Velocity Reviews > Feature suggestion -- return if true

# Feature suggestion -- return if true

Chris Angelico
Guest
Posts: n/a

 04-18-2011
On Mon, Apr 18, 2011 at 12:04 PM, Dave Angel <(E-Mail Removed)> wrote:
> On 01/-10/-28163 02:59 PM, Chris Angelico wrote:
>>
>> *<snip>
>>
>> Sure. In my (somewhat contrived) example of factorials, that's going
>> to be true (apart from 0! = 0); and if the function returns a string
>> or other object rather than an integer, same thing. If there's the

>
> Just to be pedantic, by any reasonable definition, 0! == one, not zero.
>
> One reference: *http://en.wikipedia.org/wiki/Factorial
> 3rd sentence.

Hm! I never thought to check the definition... I just coded it up
quickly, and didn't even consider the possibility of a zero return
until the cache's loophole was challenged. Guess with a more correct
definition of factorial, it's even safer in the cache.

Question: How many factorial functions are implemented because a
program needs to know what n! is, and how many are implemented to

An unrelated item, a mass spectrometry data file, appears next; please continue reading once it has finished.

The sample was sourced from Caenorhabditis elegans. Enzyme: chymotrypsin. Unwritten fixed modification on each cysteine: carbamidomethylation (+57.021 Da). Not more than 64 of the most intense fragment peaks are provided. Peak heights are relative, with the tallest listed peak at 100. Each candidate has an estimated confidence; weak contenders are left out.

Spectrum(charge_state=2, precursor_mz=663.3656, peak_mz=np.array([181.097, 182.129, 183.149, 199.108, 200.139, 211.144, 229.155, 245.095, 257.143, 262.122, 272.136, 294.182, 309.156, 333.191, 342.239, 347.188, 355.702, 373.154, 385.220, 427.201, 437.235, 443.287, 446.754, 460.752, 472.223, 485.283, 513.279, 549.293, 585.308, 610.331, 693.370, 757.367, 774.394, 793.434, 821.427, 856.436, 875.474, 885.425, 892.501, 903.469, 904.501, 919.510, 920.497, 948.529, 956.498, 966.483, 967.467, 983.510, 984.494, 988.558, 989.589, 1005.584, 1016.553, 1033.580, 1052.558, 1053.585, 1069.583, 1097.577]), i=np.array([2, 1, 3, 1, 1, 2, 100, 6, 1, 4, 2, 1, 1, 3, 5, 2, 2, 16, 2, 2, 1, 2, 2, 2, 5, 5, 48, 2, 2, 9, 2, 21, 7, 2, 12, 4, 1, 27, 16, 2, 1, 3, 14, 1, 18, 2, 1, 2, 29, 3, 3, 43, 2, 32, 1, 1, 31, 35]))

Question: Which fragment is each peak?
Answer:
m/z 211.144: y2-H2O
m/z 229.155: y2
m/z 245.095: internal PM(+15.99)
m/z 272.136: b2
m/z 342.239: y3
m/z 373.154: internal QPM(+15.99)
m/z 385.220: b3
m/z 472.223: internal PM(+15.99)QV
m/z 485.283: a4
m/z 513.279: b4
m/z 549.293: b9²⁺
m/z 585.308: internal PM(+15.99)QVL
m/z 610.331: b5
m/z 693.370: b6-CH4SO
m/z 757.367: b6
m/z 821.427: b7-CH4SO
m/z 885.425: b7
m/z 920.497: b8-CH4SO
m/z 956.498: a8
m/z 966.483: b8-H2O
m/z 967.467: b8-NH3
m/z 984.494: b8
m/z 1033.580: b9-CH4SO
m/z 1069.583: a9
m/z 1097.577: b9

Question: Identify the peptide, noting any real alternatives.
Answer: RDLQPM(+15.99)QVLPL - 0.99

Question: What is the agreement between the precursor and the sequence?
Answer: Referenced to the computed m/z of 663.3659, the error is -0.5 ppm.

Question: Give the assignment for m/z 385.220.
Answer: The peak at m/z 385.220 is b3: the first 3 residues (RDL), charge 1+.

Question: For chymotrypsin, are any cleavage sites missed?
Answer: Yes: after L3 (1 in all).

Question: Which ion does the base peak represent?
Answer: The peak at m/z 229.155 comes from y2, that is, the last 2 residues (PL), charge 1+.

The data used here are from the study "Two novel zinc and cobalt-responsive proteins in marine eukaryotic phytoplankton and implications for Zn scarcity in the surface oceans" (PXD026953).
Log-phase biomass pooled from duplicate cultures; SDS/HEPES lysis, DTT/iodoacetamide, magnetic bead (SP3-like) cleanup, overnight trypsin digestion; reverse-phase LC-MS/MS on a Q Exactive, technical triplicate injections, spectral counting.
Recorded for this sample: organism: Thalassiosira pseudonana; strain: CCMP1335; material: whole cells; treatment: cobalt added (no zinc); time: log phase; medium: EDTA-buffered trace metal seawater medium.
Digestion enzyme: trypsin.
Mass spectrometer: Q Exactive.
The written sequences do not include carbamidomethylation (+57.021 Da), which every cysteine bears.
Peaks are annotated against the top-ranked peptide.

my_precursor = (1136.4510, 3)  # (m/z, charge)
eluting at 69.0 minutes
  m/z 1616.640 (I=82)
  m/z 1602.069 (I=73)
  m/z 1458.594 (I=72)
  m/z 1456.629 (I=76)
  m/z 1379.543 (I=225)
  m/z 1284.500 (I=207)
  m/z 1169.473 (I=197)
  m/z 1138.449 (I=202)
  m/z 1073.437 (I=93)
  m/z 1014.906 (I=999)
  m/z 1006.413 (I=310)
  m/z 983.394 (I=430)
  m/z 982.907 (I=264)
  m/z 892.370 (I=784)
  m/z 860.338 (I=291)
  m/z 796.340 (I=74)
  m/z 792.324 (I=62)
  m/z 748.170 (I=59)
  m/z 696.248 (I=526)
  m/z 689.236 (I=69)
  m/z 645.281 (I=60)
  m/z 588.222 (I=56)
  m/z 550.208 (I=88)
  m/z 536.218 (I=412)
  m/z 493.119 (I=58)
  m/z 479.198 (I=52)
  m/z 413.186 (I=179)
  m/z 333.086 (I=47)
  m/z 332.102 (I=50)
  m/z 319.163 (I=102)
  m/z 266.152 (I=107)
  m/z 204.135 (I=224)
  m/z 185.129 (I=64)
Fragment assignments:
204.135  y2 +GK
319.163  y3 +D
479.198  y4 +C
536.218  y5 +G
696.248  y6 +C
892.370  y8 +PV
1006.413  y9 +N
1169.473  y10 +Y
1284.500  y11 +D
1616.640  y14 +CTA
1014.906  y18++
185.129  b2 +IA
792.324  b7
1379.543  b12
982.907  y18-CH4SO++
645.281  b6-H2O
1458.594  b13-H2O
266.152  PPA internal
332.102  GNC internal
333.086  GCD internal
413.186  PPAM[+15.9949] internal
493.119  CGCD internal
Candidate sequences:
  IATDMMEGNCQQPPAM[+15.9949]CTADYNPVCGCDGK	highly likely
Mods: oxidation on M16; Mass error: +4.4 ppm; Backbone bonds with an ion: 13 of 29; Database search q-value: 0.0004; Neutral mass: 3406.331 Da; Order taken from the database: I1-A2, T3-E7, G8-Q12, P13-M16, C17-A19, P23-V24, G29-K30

demonstrate recursion (or to demonstrate the difference between
iteration and recursion)?

ChrisA

Aahz
Guest
Posts: n/a

 04-18-2011
In article <(E-Mail Removed)>,
D'Arcy J.M. Cain <(E-Mail Removed)> wrote:
>On Sun, 17 Apr 2011 16:21:53 +1200
>Gregory Ewing <(E-Mail Removed)> wrote:
>> My idiom for fetching from a cache looks like this:
>>
>> def get_from_cache(x):
>> y = cache.get(x)
>> if not y:
>> y = compute_from(x)
>> cache[x] = y
>> return y

>
>I prefer not to create and destroy objects needlessly.
>
> def get_from_cache(x):
> if not x in cache:
> cache[x] = compute_from(x)
> return cache[x]

Aside from Steven's entirely appropriate pointed question, I find this

if x not in cache:

Without testing, I'm not sure, but I believe it's more efficient, too
(creates fewer bytecodes).
--
Aahz ((E-Mail Removed)) <*> http://www.pythoncraft.com/

"At Resolver we've found it useful to short-circuit any doubt and just
refer to comments in code as 'lies'. "
--Michael Foord paraphrases Christian Muirhead on python-dev, 2009-03-22

Gregory Ewing
Guest
Posts: n/a

 04-19-2011
Chris Angelico wrote:

> Question: How many factorial functions are implemented because a